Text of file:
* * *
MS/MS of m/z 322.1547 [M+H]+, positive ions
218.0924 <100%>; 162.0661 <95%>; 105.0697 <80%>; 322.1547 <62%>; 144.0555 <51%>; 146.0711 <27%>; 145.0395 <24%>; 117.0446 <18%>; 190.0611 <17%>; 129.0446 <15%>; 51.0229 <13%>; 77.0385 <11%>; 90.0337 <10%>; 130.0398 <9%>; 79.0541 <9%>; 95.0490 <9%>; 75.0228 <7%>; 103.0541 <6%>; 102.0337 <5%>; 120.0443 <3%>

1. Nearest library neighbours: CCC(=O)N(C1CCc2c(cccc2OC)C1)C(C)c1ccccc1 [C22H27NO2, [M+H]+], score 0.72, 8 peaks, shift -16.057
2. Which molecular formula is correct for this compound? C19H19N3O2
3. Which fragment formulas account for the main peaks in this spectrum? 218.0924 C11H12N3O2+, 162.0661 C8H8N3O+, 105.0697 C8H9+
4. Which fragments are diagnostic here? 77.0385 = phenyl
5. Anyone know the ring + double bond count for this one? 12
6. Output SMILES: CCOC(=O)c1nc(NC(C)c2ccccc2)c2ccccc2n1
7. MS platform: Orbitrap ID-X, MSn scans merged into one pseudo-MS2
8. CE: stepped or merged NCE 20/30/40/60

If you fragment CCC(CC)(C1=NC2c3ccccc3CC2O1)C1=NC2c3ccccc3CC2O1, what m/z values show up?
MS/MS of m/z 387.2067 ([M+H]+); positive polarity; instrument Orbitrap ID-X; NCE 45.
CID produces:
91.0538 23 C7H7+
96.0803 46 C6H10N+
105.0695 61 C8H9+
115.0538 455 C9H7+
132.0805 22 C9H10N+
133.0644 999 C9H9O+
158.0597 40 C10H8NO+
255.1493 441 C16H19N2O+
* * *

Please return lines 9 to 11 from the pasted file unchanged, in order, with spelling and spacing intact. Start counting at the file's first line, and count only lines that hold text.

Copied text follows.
7. MS platform: Orbitrap ID-X, MSn scans merged into one pseudo-MS2
8. CE: stepped or merged NCE 20/30/40/60

If you fragment CCC(CC)(C1=NC2c3ccccc3CC2O1)C1=NC2c3ccccc3CC2O1, what m/z values show up?